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On behalf of Pat Crispi at Keogh Crispi PC

A recent study published in the American Journal of Preventive Medicine determined that construction workers have some of the highest rates of traumatic brain injuries (TBIs) in the country. Along with the agricultural, forestry, and fishing industries, construction accidents account for nearly 50 percent of all TBI fatalities.

Traumatic brain injuries can range from mild concussions to fatal blows. Motor vehicle accidents and falls account for 60 percent of occupational TBIs, but encounters with workplace objects and equipment are also far too common and account for almost 20 percent of the total. Workplace TBIs cause more fatalities in men than women.

Fortunately, safety equipment exists to protect workers from TBIs. Employers are required to provide all employees with hard hats when they are working at a construction site. Hard hats are designed to absorb the impact of falling objects, and ultimately protect against head injury. What many workers do not know, however, is that federal Occupational Health and Safety Administration (OSHA) regulations require employers to provide more than just a hard hat.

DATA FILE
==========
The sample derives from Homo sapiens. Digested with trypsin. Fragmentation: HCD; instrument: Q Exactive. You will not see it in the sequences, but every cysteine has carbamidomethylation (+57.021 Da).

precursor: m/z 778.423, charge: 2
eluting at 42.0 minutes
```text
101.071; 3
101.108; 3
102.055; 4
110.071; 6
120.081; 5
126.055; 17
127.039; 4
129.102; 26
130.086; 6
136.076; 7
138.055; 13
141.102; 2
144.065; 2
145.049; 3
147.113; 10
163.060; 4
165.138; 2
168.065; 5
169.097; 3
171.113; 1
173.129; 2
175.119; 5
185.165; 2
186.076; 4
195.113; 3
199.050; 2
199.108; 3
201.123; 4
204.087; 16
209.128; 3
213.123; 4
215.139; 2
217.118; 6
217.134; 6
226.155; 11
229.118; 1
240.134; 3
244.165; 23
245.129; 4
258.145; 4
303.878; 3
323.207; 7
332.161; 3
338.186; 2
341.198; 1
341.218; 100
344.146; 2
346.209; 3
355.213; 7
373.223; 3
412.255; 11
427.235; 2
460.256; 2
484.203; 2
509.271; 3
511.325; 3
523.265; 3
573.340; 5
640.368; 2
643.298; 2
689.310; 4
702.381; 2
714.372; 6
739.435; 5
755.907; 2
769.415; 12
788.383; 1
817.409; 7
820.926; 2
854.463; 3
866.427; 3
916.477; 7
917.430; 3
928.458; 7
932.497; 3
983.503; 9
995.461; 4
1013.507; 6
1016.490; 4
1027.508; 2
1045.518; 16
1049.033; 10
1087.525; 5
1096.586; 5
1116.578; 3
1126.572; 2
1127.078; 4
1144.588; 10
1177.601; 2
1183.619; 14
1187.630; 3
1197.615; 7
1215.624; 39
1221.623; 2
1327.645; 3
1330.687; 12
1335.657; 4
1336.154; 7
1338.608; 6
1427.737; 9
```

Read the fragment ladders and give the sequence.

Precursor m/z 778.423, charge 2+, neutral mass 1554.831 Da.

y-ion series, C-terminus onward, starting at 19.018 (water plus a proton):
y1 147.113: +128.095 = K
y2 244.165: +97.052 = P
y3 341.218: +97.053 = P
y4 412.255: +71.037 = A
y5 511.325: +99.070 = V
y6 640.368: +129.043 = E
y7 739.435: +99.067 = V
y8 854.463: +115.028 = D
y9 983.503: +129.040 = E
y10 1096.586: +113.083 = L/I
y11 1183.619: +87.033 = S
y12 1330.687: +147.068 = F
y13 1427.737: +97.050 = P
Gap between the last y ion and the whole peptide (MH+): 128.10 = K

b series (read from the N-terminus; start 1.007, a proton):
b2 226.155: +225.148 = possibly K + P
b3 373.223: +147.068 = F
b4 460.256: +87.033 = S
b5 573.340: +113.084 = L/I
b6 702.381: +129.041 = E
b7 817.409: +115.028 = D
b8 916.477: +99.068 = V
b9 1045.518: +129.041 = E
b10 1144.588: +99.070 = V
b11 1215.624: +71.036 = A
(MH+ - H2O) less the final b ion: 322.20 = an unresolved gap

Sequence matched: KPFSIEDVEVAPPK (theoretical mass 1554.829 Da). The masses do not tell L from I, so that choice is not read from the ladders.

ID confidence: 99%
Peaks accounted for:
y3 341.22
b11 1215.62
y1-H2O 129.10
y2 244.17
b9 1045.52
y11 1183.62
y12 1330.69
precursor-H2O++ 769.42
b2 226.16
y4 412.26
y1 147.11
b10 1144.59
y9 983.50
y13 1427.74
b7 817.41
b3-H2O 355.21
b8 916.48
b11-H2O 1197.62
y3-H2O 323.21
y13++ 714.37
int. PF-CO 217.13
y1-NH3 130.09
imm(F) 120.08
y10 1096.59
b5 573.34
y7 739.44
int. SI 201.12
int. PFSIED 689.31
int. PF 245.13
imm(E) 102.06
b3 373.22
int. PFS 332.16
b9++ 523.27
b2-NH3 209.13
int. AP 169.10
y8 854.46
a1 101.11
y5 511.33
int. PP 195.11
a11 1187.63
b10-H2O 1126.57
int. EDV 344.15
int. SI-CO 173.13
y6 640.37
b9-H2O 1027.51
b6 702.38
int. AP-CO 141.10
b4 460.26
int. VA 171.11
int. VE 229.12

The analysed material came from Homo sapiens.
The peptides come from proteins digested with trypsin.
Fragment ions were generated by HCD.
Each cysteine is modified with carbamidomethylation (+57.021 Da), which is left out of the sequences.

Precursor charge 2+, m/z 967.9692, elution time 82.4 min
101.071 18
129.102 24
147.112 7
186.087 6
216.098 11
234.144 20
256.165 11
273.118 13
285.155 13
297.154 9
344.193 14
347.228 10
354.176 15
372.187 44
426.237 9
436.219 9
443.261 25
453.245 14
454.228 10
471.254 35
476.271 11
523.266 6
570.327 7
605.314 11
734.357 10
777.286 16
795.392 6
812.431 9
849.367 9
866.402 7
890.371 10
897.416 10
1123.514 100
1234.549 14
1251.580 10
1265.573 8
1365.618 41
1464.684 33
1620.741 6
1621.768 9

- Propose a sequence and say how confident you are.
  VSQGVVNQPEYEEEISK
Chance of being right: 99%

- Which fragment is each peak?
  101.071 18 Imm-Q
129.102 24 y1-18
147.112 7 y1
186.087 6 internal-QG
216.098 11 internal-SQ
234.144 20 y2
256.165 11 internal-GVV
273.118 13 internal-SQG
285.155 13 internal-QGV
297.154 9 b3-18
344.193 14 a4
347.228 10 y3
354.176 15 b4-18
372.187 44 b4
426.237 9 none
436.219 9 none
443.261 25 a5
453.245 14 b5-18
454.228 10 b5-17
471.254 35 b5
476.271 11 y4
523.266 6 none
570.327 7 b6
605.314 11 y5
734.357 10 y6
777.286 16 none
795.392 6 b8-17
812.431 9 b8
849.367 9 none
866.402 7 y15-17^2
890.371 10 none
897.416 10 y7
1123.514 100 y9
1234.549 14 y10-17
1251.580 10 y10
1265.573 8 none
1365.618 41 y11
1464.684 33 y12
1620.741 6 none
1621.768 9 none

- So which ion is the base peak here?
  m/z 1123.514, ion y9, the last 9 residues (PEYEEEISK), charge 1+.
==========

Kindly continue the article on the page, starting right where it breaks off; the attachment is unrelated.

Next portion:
Under OSHA regulations, employers must provide "personal protection equipment." Personal protection equipment, or PPE, should protect the head, face and extremities. Equipment may include hard hats, safety glasses, protective clothing, respiratory aids and hearing protection. All PPE is required to be provided at no cost to the employee.

OSHA regulations also require employers to monitor the condition of employee safety equipment and repair or replace any damaged or failing gear. In the event that an employee would like to use personally purchased safety equipment, employers still need to check to see if the equipment will satisfactorily protect employees from workplace hazards.

Although workplace traumatic brain injury fatalities have decreased over 20 percent in recent years, neglecting to wear and repair proper safety equipment increases the risks posed to workers while on the job. Employers should heed the federal OSHA regulations and strive to create the safest workplace possible in order to avoid employee injury or wrongful death.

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